Many have experienced anxiety by reminding themselves of their own mortality with the COVID-19 pandemic. As a result of this, people are reaching out to me for estate planning. They ask if they need a Will or a Trust? Would they be able to get by with just a Will? As an attorney, I will advise if one needs either a Will, a Trust, or both.
What is a Will?
A Will is a document that states the wishes of a person after his/her death. It is a document that can contain provisions for guardianship over minor children as well as distribution of one’s estate after their death. However, a Will on its own has very little power or authority; a person who is responsible for handling another person’s estate, the “Executor”, cannot just take a copy
of a Will to a financial institution, hand it over to the bank representative and obtain the funds of the deceased. The Executor can only act out the terms of the Will after the Will is submitted to the Court (a.k.a. Probate). The Court will then consider the terms set out in the Will to create Orders authorizing the Executor to act. (A Will is generally only words on a paper until it’s
submitted to Probate and the Court takes action on it.) A Will sets up an estate for Probate… so, is a Trust the only means to avoid the expenses and consumption of time (Probate)? Not necessarily…
Do I need a Trust?
A living revocable trust is a legal instrument that sets out ownership of assets, guidelines for the management of those assets while you are still alive, and distribution of assets after you pass away. Generally when you have a living trust created, you still maintain full control over the assets. In California, the extent and value of your assets determine whether a trust is needed or not.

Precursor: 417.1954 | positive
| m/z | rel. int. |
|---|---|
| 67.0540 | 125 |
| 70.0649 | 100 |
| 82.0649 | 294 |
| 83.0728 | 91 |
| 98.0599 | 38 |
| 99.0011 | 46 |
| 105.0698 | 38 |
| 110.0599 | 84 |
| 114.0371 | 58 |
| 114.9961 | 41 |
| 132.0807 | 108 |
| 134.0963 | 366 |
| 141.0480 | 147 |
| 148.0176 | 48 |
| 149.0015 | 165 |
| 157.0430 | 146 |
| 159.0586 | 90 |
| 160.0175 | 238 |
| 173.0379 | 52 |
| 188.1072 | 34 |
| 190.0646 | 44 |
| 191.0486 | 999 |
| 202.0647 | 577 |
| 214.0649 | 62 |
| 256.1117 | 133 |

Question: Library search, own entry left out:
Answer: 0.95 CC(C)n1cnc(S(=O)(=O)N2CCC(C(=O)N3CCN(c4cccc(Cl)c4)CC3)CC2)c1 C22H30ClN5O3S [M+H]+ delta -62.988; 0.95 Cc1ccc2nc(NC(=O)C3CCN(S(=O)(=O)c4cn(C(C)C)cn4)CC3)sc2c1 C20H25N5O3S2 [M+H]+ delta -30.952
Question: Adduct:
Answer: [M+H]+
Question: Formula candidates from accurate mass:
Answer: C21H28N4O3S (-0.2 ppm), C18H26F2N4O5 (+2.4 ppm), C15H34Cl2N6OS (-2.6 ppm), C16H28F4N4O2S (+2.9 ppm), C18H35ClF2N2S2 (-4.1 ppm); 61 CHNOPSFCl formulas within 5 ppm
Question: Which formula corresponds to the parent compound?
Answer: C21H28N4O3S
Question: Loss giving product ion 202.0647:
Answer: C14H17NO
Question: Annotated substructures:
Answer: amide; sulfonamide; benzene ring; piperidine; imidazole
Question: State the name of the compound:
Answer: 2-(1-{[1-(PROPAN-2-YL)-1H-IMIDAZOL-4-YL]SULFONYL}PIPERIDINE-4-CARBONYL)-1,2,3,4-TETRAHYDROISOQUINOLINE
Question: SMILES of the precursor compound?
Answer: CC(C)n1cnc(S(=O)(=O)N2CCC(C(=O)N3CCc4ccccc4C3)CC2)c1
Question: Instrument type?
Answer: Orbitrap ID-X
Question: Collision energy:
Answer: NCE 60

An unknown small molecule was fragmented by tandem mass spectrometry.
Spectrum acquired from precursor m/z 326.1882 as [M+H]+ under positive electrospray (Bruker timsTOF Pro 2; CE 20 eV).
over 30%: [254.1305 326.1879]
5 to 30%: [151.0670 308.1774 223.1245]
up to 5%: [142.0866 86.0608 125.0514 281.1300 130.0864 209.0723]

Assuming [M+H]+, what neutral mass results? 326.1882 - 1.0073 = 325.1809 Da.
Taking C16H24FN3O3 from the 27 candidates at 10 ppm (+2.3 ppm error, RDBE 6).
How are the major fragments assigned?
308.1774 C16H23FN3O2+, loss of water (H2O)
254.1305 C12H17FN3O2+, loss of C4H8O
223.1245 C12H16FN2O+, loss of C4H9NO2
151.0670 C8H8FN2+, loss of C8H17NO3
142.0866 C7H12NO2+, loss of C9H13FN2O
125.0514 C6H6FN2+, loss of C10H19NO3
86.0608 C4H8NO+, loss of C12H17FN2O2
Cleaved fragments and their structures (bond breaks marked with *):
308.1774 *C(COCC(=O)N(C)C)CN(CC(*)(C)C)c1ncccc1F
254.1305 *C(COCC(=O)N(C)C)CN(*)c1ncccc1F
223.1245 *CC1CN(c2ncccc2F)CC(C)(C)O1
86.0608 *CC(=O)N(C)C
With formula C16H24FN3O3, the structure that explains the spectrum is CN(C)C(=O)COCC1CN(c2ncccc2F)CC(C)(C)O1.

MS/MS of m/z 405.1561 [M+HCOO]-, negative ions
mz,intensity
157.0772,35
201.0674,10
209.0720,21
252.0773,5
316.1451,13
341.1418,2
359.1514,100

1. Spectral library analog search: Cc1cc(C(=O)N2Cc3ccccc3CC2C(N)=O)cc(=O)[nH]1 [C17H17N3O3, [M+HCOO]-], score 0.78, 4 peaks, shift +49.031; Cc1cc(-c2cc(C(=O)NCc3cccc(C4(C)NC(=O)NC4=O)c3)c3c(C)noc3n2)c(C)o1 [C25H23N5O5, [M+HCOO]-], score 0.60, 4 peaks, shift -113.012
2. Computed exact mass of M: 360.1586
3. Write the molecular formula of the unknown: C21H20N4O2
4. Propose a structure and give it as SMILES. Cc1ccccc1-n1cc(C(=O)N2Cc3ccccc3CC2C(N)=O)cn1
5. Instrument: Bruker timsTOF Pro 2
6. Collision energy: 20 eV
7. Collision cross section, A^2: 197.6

If the value of your estate is $166,250 or more, or if you own real estate, it is strongly recommended to have a living trust to avoid possible probate when you pass away. It allows the designated agent (Successor Trustee) to act/corral assets and distribute them without court intervention.
When is a Trust not needed? Small Estate Petition/Probate Code 13100
In California, if a person’s estate is under $166,250 and does NOT have an ownership interest in real estate, there is an administrative action that can be taken without going to court to corral and distribute one’s assets. One can obtain a Small Estate Petition (Probate Code 13100). This declaration will be presented to the entity (i.e. financial institution, plan administrator, agency)
who currently has control of the assets being sought, under California law, the declaration will give the entity the authority to release the assets to the deceased’s next of kin/legal heir(s).
A person has three bank accounts and a car in their name. The total assets are $100,000. The personal representative of the estate may be set out in the person’s Will, or, if there is not a Will, the next of kin/legal heir(s) can sign a Small Estate Petition under Probate Code 13100 to collect personal property of a small estate.
Another consideration when making a decision on whether you need a Will or a Trust or both is that a person cannot just focus on the here and now – a Trust will serve as the depository for current and future assets. Anticipate how your estate will look in the foreseeable future before making the decision.
Unsure if you have sufficient estate planning? Check with a lawyer to verify that your estate is in order. Take control of your estate rather than having your state control your assets when you pass.
If you have any questions about a new estate plan or in need of updating your existing estate plan, contact the Law Offices of Ian S. Topf, APC by calling (619) 546-9777 or by email: email@example.com.